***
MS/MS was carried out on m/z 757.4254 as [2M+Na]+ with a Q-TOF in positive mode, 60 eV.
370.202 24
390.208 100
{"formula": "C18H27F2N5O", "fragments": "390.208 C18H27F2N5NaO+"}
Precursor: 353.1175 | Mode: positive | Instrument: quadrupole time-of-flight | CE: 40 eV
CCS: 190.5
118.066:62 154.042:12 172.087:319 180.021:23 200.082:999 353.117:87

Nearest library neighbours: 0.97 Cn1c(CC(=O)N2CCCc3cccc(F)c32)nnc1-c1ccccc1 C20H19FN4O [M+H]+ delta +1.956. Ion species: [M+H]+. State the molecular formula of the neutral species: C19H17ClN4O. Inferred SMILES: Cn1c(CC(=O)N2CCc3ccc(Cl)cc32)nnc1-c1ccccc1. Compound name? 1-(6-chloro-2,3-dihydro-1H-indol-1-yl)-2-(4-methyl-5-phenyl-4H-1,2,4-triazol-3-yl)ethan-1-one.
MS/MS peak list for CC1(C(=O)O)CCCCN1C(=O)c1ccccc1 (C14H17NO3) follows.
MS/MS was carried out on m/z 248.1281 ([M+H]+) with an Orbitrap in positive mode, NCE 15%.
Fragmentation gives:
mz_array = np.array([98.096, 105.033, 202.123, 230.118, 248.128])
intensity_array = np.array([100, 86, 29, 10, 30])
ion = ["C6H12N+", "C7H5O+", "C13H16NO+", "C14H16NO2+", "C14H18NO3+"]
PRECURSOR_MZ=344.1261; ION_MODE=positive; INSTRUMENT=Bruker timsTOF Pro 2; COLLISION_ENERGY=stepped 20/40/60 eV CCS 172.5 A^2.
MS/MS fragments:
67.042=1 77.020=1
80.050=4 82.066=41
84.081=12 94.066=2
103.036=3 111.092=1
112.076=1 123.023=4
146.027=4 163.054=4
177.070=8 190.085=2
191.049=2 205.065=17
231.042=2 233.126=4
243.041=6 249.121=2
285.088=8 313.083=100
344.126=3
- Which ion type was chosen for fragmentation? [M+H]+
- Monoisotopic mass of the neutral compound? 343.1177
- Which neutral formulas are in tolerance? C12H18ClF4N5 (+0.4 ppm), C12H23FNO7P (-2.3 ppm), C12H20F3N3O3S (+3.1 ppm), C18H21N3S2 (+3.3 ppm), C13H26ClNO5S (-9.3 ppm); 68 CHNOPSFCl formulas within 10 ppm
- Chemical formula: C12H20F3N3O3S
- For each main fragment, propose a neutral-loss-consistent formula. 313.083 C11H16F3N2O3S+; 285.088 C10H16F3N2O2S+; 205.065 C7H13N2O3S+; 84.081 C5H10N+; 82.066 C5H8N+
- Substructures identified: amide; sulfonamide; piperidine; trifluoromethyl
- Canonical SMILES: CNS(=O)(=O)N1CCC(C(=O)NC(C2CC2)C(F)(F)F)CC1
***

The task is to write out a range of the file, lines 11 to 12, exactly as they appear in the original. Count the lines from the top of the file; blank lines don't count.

Fragmentation gives:
mz_array = np.array([98.096, 105.033, 202.123, 230.118, 248.128])